The BBC came under fire from Chinese officials and on social media on Friday (February 5) in an escalating diplomatic dispute, a day after Britain's media regulator revoked the TV license of Chinese state media outlet CGTN.
On Thursday, (February 4) Ofcom concluded that China's ruling Communist Party had ultimate editorial responsibility for the channel, the English-language sister channel of state broadcaster CCTV.
Minutes later, China's foreign ministry issued a statement accusing the BBC of pushing "fake news" in its COVID-19 reporting, demanding an apology and saying that the broadcaster had politicized the pandemic and "rehashed theories about covering up by China."
The BBC's coverage of Xinjiang came under heavy criticism after it reported on Wednesday that women in internment camps for ethnic Uighurs and other Muslims in the region were subject to rape and torture.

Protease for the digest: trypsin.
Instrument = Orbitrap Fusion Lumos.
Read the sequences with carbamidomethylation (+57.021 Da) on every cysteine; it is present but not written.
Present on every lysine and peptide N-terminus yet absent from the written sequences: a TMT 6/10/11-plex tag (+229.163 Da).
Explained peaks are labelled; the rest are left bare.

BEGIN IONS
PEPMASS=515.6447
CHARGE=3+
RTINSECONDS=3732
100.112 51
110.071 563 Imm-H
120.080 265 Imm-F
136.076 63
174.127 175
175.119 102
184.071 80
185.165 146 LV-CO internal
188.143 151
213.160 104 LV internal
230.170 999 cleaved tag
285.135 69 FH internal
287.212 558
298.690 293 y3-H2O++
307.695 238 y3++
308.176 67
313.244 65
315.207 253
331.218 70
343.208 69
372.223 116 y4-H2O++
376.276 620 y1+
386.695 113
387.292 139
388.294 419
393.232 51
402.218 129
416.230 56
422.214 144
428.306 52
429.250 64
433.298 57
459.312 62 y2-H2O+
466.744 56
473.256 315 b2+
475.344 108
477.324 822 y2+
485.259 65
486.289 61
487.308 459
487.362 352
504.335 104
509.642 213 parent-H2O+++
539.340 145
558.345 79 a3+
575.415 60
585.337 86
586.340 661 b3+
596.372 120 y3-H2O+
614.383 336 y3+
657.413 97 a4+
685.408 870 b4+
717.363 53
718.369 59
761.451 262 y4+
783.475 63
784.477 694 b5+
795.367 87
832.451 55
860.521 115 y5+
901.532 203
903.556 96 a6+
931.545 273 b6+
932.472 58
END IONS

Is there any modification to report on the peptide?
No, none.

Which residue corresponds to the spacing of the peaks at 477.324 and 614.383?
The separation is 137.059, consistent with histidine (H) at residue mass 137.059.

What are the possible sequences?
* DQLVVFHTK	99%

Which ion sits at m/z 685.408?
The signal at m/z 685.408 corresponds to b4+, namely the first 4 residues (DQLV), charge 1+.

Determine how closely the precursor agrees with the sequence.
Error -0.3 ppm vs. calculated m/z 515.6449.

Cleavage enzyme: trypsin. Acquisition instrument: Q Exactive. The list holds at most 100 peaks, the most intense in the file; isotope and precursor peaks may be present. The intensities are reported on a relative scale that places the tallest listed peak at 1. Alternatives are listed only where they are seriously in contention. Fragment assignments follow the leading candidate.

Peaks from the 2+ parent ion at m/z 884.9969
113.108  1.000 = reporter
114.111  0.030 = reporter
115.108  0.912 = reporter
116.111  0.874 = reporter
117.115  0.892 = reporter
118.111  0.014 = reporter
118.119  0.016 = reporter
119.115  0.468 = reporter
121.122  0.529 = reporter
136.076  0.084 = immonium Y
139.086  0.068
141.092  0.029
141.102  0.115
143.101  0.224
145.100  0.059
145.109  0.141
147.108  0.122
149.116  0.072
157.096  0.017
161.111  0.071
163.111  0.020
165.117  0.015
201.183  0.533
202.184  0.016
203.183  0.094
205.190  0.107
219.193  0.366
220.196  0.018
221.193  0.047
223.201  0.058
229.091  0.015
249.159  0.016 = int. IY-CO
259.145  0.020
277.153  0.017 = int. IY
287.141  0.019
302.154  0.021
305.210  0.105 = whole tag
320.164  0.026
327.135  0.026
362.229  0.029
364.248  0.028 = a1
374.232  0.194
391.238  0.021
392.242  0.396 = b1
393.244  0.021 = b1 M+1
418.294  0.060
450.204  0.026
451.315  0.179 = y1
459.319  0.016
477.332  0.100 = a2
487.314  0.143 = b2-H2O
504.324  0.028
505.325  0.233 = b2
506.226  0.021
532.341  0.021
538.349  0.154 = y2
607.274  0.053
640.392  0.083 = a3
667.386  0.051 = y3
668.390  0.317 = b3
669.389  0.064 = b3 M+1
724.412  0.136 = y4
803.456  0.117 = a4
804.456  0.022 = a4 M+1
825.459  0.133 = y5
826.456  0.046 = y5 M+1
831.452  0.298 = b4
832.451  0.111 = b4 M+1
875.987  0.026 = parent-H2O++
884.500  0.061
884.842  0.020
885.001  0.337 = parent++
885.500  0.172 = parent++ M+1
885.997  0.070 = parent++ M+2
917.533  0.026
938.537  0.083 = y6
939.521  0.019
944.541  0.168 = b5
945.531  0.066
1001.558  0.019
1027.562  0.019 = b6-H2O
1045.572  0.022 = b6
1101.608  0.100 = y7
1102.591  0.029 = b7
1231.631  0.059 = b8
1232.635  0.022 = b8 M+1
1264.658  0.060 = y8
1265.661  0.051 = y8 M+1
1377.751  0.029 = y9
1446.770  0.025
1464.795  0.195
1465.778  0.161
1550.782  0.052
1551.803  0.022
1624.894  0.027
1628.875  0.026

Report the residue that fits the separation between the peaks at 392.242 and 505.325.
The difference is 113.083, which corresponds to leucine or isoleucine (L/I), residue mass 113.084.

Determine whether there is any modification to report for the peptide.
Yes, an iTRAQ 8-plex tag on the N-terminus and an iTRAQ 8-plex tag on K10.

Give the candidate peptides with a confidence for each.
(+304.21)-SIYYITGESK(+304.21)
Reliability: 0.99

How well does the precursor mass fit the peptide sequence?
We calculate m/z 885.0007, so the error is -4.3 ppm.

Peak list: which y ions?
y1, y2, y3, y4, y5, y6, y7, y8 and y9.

China's foreign ministry said the report had no factual basis.
The BBC said its reporting is fair and unbiased.
On Friday, Chinese foreign ministry spokesman Wang Wenbin slammed the Ofcom ruling as "politicizing the issue on a technical point" and warned that China reserves the right to make a "necessary response".
"China urges the UK to immediately cease these political gimmicks, and correct their mistakes. China maintains the right to make a necessary response in order to safeguard the legitimate rights of Chinese media."
China's state media has ramped up attacks on the British public broadcaster in recent weeks.
The foreign ministry's criticism of the BBC was among the top trends on China's Weibo social media platform on Friday.
BBC broadcasts, like those of most major Western news outlets, are blocked in China.
Some people called for the BBC to be expelled in response to CGTN's license being revoked.